• Do you have any certification as a specialist in DUI cases? (Some, but not all, states allow a certification)
  • As a percentage how often do people from your practice appear in the court where my case is going to be handled?

Clearly, a defendant should not be put in a position where they have to compromise obtaining the services of a competent attorney in return for one with local experience.

The Confidence Factor

The defendant must have every confidence in their lawyer as it is the lawyer who speaks on their behalf. The best experiences are where both take part in the decisions that need to be made and the lawyer sees them as individual partners as opposed to just another load of paperwork in a file. With that in mind, ask yourself the following when considering retaining a lawyer:

  • Is the attorney someone I feel at ease approaching, can speak with openly and feel comfortable working with?
  • Does the attorney explain issues to me in a manner I can comprehend?
  • Does the attorney express personal concern as well as a genuine desire to address my situation in a manner which is helpful?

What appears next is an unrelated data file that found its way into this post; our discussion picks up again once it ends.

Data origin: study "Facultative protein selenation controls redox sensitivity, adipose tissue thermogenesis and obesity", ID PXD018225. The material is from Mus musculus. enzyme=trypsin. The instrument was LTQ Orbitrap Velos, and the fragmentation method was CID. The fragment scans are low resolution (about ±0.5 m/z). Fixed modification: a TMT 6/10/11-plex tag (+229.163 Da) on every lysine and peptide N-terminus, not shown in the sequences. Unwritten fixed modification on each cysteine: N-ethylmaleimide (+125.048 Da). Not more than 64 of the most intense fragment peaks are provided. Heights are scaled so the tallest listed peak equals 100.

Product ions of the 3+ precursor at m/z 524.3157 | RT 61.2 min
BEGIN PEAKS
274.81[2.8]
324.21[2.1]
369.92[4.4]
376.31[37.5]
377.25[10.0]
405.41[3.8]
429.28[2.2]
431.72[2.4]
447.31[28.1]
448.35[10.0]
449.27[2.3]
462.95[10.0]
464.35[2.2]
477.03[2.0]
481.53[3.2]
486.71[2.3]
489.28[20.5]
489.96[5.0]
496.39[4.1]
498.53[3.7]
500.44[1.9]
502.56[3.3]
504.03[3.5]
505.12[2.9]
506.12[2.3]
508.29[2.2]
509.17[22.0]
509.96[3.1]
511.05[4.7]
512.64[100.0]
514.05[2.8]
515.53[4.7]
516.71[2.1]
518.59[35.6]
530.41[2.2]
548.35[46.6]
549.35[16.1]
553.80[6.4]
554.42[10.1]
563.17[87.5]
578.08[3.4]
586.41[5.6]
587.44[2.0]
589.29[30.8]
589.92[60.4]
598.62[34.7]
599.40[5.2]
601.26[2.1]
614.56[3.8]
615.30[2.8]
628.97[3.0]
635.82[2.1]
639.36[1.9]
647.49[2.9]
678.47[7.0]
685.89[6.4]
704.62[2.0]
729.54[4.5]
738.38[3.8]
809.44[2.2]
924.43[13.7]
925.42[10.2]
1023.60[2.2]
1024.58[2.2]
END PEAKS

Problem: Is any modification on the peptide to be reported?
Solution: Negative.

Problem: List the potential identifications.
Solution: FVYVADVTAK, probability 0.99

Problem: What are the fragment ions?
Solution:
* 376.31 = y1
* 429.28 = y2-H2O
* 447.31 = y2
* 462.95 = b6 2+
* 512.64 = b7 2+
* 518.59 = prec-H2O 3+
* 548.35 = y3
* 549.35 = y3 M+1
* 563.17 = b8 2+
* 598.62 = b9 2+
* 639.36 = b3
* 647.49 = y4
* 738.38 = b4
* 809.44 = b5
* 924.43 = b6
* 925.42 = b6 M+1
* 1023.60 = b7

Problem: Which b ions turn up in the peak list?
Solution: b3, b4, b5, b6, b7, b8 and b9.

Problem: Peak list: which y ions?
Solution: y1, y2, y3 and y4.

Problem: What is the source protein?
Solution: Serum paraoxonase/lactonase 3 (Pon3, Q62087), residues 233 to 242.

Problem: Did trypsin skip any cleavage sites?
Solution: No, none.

• Does the lawyer consider my personal circumstances as opposed to just the charges I am facing?
  • Does the attorney strike me as credible an can build trust with the judges, the prosecution as well as members of a jury?

Source: Bergman, Paul, and Ucla. “What to Look for in a Private Criminal Defense Attorney.” Www.nolo.com, Nolo, 9 May 2013, www.nolo.com/legal-encyclopedia/what-look-a-private-defense-attorney.html.

 

Need A Criminal Defense Lawyer In Scottsdale or Phoenix?

Canterbury Law Group’s criminal defense lawyers in Phoenix and Scottsdale will defend your case with personal attention and always have you and your best interests in mind when offering legal solutions. Call today for an initial consultation! We handle criminal defense cases in all areas of Phoenix including Mesa, Tempe, Chandler, Maryville, Apache Junction, and more.